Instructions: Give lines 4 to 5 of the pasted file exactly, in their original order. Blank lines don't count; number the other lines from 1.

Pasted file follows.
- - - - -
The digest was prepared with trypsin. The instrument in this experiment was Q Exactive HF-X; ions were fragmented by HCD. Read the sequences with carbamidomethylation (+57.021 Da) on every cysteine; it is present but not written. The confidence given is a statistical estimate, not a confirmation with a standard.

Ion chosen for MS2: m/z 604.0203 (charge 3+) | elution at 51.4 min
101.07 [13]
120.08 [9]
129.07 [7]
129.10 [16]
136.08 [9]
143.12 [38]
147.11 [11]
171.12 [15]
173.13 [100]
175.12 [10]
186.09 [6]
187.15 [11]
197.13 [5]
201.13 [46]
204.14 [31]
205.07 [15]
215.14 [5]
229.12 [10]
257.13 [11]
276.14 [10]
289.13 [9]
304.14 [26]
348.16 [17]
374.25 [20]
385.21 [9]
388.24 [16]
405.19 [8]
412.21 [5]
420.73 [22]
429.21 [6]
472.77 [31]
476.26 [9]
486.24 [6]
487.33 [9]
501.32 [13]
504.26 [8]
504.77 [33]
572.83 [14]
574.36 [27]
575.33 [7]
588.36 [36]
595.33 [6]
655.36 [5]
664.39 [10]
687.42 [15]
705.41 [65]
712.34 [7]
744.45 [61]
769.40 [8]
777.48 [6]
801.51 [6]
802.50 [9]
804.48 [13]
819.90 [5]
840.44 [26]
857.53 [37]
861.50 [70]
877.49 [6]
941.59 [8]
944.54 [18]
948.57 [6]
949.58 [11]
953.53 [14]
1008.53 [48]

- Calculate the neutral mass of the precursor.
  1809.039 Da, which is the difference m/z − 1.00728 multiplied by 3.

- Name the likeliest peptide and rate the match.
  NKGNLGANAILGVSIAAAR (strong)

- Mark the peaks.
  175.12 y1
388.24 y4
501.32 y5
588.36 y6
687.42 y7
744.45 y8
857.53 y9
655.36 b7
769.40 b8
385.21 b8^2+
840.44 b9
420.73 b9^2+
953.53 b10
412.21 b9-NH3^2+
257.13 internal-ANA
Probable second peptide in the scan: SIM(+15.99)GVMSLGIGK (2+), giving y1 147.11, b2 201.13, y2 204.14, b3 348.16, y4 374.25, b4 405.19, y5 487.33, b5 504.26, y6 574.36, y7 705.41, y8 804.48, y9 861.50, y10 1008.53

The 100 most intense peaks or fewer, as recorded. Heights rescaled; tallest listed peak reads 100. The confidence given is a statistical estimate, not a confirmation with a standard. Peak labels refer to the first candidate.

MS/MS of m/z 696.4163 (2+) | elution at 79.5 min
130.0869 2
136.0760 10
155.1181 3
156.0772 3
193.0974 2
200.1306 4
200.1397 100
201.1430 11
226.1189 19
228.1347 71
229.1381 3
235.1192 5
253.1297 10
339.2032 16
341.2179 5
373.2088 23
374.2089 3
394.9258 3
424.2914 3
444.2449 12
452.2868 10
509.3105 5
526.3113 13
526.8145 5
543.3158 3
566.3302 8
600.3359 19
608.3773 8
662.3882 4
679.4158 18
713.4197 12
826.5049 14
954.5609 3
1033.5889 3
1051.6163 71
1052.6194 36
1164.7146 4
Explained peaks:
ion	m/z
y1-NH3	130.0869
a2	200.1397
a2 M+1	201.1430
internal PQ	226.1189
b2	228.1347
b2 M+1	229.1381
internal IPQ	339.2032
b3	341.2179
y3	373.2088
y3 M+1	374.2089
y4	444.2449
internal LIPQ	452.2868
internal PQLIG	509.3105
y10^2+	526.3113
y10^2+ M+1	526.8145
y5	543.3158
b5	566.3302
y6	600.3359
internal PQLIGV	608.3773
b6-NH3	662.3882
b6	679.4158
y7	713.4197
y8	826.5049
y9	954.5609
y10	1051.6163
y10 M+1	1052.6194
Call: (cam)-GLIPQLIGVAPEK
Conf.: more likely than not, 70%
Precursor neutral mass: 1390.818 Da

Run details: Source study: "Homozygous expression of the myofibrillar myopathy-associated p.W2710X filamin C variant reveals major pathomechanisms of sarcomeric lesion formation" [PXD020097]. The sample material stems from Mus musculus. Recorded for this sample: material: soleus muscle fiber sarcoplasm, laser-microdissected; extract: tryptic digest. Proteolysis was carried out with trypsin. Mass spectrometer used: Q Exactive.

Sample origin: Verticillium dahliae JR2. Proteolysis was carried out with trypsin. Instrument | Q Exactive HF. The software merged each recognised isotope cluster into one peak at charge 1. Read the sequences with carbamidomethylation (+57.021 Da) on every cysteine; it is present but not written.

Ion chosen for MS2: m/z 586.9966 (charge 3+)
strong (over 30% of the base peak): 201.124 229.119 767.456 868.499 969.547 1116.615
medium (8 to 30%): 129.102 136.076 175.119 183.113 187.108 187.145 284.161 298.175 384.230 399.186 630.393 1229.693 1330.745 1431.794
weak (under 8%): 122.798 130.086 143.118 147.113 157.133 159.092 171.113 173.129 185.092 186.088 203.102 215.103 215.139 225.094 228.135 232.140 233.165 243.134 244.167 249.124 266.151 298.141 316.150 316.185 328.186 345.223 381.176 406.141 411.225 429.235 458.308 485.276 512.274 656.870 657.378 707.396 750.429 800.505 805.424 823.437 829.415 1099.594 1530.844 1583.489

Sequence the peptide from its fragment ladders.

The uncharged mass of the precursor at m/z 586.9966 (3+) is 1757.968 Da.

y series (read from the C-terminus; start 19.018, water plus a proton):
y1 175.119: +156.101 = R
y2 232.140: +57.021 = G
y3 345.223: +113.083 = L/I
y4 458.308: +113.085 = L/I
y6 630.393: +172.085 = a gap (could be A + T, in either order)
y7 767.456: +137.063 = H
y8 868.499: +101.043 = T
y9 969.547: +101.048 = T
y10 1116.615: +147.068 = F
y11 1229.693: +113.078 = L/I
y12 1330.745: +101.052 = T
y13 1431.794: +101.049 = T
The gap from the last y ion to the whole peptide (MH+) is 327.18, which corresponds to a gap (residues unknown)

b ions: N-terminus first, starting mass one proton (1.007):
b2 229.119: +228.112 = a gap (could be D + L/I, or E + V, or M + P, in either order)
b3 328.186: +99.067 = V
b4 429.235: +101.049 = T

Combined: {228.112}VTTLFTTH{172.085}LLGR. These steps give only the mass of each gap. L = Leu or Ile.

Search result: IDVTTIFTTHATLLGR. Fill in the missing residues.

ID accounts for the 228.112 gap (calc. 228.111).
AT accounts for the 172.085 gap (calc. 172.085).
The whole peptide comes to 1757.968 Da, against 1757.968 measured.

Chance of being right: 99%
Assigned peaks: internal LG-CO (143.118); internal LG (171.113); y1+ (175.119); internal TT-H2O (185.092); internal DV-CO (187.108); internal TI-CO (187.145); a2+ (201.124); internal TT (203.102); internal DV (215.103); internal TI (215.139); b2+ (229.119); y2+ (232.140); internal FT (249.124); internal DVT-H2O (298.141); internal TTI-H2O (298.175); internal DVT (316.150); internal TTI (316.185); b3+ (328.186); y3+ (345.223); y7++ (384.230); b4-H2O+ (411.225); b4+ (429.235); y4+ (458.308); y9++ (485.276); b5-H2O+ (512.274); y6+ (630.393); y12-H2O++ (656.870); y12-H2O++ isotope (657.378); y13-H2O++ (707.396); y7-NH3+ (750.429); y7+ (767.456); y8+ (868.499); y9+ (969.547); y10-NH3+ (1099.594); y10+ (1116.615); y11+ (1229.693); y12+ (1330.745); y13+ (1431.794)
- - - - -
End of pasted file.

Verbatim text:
120.08 [9]
129.07 [7]